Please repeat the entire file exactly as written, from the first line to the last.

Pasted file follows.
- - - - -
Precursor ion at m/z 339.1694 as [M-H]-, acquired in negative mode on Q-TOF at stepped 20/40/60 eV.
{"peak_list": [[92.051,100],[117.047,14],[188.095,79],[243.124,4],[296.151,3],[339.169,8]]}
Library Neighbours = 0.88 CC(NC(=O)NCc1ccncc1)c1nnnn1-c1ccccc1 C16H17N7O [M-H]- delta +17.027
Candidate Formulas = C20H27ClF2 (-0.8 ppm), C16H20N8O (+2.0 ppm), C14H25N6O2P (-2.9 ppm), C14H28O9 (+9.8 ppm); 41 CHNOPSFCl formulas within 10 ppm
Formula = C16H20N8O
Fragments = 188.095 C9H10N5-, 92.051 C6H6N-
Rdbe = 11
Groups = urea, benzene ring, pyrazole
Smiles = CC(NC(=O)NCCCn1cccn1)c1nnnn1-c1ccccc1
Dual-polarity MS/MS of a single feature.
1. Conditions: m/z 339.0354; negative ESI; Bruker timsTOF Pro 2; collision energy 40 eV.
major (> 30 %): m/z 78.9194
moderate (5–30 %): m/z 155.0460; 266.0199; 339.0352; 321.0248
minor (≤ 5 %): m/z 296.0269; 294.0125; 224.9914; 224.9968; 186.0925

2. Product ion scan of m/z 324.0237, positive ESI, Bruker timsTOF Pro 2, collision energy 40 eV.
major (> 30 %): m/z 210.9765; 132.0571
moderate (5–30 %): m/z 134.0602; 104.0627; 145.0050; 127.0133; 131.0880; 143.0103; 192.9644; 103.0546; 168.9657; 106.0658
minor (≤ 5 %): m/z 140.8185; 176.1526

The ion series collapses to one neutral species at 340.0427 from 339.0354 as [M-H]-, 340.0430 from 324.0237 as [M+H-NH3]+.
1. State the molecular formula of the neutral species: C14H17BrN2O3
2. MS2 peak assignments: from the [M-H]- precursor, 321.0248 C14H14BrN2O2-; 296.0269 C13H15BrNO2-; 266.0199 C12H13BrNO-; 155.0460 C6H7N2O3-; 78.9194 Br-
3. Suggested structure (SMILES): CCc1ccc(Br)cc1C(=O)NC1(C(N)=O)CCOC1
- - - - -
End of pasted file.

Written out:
Precursor ion at m/z 339.1694 as [M-H]-, acquired in negative mode on Q-TOF at stepped 20/40/60 eV.
{"peak_list": [[92.051,100],[117.047,14],[188.095,79],[243.124,4],[296.151,3],[339.169,8]]}
Library Neighbours = 0.88 CC(NC(=O)NCc1ccncc1)c1nnnn1-c1ccccc1 C16H17N7O [M-H]- delta +17.027
Candidate Formulas = C20H27ClF2 (-0.8 ppm), C16H20N8O (+2.0 ppm), C14H25N6O2P (-2.9 ppm), C14H28O9 (+9.8 ppm); 41 CHNOPSFCl formulas within 10 ppm
Formula = C16H20N8O
Fragments = 188.095 C9H10N5-, 92.051 C6H6N-
Rdbe = 11
Groups = urea, benzene ring, pyrazole
Smiles = CC(NC(=O)NCCCn1cccn1)c1nnnn1-c1ccccc1
Dual-polarity MS/MS of a single feature.
1. Conditions: m/z 339.0354; negative ESI; Bruker timsTOF Pro 2; collision energy 40 eV.
major (> 30 %): m/z 78.9194
moderate (5–30 %): m/z 155.0460; 266.0199; 339.0352; 321.0248
minor (≤ 5 %): m/z 296.0269; 294.0125; 224.9914; 224.9968; 186.0925

2. Product ion scan of m/z 324.0237, positive ESI, Bruker timsTOF Pro 2, collision energy 40 eV.
major (> 30 %): m/z 210.9765; 132.0571
moderate (5–30 %): m/z 134.0602; 104.0627; 145.0050; 127.0133; 131.0880; 143.0103; 192.9644; 103.0546; 168.9657; 106.0658
minor (≤ 5 %): m/z 140.8185; 176.1526

The ion series collapses to one neutral species at 340.0427 from 339.0354 as [M-H]-, 340.0430 from 324.0237 as [M+H-NH3]+.
1. State the molecular formula of the neutral species: C14H17BrN2O3
2. MS2 peak assignments: from the [M-H]- precursor, 321.0248 C14H14BrN2O2-; 296.0269 C13H15BrNO2-; 266.0199 C12H13BrNO-; 155.0460 C6H7N2O3-; 78.9194 Br-
3. Suggested structure (SMILES): CCc1ccc(Br)cc1C(=O)NC1(C(N)=O)CCOC1